The Merchant of VeniceHelix Theatre, Dublin - Shakespeare was a man of his time and not immune from its prejudices. The Taming of the Shrewis suffused with misogyny and a current of naked anti-Semitism runs strongly through The Merchant of Venicewrites Gerry Colgan

It requires more than the usual suspension of disbelief to surrender wholly to the author's story-spinning in these plays, but his word magic at least rewards the effort.

This Second Age production, designed equally for school students and adults and directed by Josh Edelman, has a traditional core that absorbs a few innovations without distortion.

These include modern costumes, Hebrew music and the use of masks with a dual purpose, to lend colour to some scenes and to disguise the doubling up of roles. Beyond these, it's the bard in familiar mode.

The acting offers the best element of the evening, with veteran David Heap opening the proceedings with authority as the sad Antonio. Bassanio gets a forthright interpretation from David Ryan, with nice support from Liam Hourican as his friend Gratiano.

On the distaff side, Maeve Fitzgerald as Portia and Eva Bartley as her maid Nerissa rise easily to the romantic content and to the climactic drama of the court scene. Supporting roles are generally well taken.

That leaves Shylock, with Enda Oates putting his individual stamp on him. He shrugs aside servility to present a strong character in revolt against a lifetime of insult and contempt.

It is a riveting performance, maintained to the very end in the face of the court's facile dismissal of his case and the penalties they impose on his alien presumption. He leaves with hatred, not humility, in his heart.

A solid production of an old classic, then. But if only Shylock had a half-decent barrister . . .

Runs until November 21st.

•Daily BreadProject Arts Centre, Dublin

Sara Keating

Dublin Youth Theatre showcases its continuing willingness to experiment with its presentation of the English-language premiere of Gesine Danckwart's fragmented monologue play Daily Bread.

Translated and directed by Rachel West, the dense, existentialist drama addresses the complexity of the capitalist world, where a body is valued only for its capacity to work. It is about the struggle for identity amid corporate conformity, the search for a sense of self-worth in a hierarchy of endless reinvention.

"What am I worth?" the characters ask, and Danckwart concludes bleakly: only as much as your next pay cheque.

Alyson Cummins's clinical design reconfigures the physical space in the Project Cube so that the eight young actors are thrust into uncomfortable proximity with the audience. However, although this is effective in enhancing the post-modern presentation style, it also scuppers sight-lines, and the use of live video projection seems as much a corrective as a reflection of the mediatised environment that the characters are trapped in.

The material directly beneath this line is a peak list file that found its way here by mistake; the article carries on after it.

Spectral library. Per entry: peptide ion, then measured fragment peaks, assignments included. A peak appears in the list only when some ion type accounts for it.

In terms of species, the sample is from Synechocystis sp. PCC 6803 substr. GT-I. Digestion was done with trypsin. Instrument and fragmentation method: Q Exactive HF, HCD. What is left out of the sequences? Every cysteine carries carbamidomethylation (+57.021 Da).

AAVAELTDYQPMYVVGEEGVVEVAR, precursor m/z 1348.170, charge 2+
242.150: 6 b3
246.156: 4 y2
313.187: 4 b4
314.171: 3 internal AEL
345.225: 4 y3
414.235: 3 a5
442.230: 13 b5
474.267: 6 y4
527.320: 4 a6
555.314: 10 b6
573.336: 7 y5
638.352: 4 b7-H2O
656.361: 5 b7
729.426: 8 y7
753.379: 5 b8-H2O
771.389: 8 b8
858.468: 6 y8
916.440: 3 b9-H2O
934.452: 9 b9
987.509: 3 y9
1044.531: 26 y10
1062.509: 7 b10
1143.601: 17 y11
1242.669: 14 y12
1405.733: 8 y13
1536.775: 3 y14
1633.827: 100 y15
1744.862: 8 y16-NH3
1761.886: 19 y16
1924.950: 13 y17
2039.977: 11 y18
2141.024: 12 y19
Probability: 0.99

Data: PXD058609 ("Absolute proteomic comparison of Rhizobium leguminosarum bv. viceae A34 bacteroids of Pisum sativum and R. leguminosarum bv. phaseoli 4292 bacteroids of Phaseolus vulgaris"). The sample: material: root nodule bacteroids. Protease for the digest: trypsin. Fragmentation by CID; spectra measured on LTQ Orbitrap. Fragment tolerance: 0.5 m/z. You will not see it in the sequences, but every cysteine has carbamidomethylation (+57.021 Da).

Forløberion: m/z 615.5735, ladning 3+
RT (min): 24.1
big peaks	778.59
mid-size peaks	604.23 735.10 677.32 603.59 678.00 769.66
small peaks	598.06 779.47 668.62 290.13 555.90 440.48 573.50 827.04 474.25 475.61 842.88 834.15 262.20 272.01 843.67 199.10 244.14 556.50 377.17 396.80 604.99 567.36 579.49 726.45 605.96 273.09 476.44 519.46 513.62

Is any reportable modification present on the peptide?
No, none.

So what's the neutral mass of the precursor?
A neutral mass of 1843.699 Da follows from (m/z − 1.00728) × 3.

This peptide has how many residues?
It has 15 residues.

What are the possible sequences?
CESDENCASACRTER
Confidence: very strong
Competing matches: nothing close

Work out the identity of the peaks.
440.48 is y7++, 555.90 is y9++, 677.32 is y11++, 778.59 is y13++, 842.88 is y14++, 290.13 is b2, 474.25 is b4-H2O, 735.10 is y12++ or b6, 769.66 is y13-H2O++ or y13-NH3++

Aideen Cosgrove's lighting, meanwhile, suitably enhances the uncomfortable reality effect.

The ensemble cope admirably with the difficult material they have been offered. Having been given nothing more than a series of voices from which to build their performances, they find moments of humour and even some sort of plot amid the opaque collage.

Under Rachel West's lucid direction, they are challenged to experiment with different levels of performance realities and they readily rise to the challenge.

However, while the contrast between the forced smiles of their enthusiastic performances adds an extra layer of uneasy irony to Danckwart's play, it also raises an issue about the relevance of this material for the young cast.

There are certainly themes of connection - the idea of emerging identities for the "unwritten faces" is one - but Daily Bread is deeply embedded in a life that the 18- to 21-year-old actors have yet to discover. It seems almost unfair that they should have been forced into such deeply cynical positions before their time: whatever happened to youthful optimism?

Ends today.

Bliss, UO/MontgomeryNCH, Dublin

Michael Dervan

Britten- Variations and Fugue on a Theme of Purcell.

Weber- Clarinet Concerto No 2. John Tavener - The Repentant Thief.

Hindemith- Symphonic Metamorphoses on themes of Weber.

The Ulster Orchestra's programme at the National Concert Hall was one of transformations.

Some were overt, with Benjamin Britten putting Henry Purcell through the hoops to show off the instruments of the orchestra in his Variations and Fugue on a Theme of Purcell (a piece also known as The Young Person's Guide to the Orchestra when performed with explanatory narration), and Paul Hindemith using 20th-century orchestral wizardry in his consistently clever overlaying of 19th-century material by Carl Maria von Weber.

Weber, of course, had borrowed some of his own material from earlier sources (including some attractive chinoiserie from Jean-Jacques Rousseau's Dictionnaire de musique of 1768). Hindemith wasn't beyond lifting syncopations from the world of jazz to aid in his metamorphosing of Weber.

John Tavener's The Repentant Thief embraces an exotic, eastern ethnicity in the sequence of dances and reflections through which he treats the redemptive journey of the repentant thief who was crucified with Jesus.

Exuberance was the hallmark of the Ulster Orchestra's music-making under its principal conductor Kenneth Montgomery. There was demonstrative swagger and blare aplenty in the Britten, and a sense of sweep, too, that is not to be taken for granted.

Hindemith's Symphonic Metamorphoses did not respond quite as well to the same kind of approach, and the moments of roughness in the playing registered that bit more keenly.

Teenage clarinettist Julian Bliss was the soloist in the two central items, showing wonderfully easy velocity in the roulades of Weber's Second Clarinet Concerto and thoroughly relishing the elements of Greek-flavoured earthiness in the Tavener.